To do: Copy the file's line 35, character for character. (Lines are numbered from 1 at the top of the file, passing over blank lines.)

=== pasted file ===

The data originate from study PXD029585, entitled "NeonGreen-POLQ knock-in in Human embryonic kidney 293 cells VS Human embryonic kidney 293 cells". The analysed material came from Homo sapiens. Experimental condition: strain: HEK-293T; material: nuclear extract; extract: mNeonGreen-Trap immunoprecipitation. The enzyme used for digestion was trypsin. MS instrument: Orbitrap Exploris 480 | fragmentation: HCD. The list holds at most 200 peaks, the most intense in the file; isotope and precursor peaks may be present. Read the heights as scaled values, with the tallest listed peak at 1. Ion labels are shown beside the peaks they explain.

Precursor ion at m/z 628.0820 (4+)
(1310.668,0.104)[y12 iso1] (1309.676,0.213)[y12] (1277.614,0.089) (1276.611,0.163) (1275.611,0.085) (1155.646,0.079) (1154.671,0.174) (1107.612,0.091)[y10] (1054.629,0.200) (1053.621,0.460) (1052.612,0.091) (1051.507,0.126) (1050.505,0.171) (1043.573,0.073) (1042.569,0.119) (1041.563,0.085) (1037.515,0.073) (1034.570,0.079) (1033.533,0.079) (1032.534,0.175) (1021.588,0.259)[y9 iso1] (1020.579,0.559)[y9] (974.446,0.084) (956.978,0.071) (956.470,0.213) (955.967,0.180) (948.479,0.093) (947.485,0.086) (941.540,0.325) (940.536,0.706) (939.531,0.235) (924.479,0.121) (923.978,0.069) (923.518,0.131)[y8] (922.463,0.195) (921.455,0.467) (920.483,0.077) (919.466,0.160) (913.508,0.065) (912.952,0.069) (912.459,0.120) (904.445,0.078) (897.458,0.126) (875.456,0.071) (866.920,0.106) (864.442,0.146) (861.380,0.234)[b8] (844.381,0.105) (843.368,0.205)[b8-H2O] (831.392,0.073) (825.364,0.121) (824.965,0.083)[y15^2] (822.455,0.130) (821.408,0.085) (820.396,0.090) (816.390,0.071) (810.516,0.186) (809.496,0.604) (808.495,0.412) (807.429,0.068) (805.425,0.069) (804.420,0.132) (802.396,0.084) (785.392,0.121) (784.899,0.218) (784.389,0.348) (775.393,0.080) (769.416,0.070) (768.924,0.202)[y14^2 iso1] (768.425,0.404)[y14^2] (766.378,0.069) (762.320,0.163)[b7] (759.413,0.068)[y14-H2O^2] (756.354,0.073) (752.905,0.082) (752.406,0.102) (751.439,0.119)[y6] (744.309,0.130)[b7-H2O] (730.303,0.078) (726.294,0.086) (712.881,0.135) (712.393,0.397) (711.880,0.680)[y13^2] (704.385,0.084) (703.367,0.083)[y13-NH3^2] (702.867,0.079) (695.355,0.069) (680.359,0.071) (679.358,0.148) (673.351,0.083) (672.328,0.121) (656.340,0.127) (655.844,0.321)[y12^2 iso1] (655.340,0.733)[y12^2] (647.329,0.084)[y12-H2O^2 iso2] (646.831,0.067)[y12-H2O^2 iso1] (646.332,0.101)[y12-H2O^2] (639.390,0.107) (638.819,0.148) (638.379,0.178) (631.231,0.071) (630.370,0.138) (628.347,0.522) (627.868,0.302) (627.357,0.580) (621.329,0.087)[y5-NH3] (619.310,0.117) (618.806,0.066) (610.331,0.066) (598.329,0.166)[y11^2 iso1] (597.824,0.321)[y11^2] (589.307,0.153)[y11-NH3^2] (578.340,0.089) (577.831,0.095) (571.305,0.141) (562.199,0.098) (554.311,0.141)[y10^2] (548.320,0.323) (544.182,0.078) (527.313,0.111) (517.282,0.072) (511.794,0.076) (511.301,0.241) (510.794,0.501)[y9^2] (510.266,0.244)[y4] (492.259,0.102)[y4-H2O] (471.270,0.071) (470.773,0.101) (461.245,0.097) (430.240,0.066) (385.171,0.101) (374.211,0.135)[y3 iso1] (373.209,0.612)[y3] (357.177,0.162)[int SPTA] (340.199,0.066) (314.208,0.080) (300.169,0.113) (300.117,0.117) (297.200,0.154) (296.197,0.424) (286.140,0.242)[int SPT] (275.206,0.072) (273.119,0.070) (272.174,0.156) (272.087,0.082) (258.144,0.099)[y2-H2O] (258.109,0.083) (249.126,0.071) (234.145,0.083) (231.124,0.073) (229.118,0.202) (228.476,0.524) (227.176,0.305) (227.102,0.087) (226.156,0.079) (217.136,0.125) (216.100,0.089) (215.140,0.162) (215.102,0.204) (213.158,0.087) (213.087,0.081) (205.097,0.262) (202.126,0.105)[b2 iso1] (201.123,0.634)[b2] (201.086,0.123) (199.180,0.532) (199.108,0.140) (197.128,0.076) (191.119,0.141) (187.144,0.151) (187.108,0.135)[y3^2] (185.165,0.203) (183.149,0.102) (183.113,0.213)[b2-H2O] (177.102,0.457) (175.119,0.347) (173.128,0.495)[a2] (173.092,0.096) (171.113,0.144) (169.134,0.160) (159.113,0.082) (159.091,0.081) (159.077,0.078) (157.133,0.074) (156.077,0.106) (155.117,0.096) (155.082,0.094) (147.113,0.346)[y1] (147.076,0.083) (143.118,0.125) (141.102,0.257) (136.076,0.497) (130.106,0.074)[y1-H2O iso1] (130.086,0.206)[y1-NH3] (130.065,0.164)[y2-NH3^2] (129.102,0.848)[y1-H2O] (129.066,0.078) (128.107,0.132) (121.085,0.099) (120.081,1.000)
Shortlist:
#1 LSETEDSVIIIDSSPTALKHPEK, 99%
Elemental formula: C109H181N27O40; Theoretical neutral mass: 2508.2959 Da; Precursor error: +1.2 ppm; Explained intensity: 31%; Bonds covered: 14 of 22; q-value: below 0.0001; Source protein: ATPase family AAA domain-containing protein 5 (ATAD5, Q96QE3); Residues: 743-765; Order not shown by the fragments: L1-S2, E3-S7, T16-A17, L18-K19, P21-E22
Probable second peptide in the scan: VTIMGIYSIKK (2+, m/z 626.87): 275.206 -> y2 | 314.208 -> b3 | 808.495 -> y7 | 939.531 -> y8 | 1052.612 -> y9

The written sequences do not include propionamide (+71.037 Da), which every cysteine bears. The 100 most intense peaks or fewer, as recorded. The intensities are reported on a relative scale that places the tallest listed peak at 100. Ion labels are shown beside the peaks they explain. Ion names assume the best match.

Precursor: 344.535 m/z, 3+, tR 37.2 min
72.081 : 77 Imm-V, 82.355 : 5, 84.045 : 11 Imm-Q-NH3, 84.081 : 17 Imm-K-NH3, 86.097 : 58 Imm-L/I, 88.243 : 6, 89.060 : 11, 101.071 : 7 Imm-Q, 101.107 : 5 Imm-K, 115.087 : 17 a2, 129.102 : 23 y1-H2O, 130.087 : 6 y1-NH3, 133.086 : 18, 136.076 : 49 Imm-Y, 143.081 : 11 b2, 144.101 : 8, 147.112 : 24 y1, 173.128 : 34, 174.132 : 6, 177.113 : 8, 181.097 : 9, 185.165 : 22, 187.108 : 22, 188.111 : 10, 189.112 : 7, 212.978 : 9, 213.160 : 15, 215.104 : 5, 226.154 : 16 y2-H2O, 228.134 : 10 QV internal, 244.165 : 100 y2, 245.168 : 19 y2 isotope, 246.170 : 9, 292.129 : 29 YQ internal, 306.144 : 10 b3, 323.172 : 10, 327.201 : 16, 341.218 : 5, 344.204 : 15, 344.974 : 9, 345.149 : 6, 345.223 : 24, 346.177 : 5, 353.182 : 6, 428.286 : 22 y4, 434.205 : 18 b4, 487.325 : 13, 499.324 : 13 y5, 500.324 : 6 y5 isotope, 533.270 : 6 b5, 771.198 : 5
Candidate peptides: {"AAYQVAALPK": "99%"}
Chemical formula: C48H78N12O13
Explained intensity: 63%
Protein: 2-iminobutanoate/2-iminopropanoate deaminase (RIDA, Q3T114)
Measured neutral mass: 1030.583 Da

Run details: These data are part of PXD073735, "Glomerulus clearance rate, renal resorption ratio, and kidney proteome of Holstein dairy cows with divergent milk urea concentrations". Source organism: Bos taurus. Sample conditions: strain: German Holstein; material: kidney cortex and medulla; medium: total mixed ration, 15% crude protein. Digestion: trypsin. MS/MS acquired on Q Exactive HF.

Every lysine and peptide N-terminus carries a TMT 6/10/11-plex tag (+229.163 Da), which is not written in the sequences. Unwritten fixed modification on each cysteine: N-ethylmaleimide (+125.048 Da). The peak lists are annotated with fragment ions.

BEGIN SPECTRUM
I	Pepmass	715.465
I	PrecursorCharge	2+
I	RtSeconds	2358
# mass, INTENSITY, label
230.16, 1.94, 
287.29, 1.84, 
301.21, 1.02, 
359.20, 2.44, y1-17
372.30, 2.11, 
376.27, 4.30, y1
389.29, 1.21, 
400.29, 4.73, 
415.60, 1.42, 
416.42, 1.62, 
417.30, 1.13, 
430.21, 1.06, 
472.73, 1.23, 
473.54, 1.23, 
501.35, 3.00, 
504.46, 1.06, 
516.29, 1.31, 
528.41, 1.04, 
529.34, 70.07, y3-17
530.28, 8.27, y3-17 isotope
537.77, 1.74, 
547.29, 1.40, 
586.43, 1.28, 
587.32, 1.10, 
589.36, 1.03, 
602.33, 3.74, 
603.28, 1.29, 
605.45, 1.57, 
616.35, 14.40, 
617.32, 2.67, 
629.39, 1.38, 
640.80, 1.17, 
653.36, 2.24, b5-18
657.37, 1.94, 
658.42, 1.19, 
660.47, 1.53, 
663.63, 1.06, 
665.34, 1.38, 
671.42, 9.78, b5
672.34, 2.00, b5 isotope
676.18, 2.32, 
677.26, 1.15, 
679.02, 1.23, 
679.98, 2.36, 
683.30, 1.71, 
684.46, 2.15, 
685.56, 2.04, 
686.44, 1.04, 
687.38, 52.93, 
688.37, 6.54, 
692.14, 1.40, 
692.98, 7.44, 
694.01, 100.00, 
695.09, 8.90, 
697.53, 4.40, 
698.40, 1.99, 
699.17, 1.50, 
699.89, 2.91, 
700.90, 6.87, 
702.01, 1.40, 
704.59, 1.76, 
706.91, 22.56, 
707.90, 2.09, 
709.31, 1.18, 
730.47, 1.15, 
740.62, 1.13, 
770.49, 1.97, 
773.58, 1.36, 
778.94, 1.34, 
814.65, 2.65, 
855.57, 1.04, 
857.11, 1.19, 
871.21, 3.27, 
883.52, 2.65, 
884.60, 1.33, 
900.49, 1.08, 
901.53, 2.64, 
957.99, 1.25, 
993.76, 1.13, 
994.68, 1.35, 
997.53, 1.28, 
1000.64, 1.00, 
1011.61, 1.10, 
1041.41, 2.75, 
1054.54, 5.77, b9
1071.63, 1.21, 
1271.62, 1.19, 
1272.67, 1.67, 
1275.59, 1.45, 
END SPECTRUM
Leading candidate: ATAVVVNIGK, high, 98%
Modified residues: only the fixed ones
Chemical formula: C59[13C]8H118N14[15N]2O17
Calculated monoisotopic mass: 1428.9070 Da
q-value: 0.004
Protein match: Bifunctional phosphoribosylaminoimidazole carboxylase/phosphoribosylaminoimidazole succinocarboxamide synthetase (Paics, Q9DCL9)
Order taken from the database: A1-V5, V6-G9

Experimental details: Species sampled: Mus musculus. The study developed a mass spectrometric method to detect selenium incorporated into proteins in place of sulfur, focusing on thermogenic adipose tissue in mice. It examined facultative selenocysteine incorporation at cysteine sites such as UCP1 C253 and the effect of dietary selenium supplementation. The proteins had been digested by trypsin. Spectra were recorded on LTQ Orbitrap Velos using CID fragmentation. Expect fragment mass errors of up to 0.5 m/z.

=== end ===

472.73, 1.23, 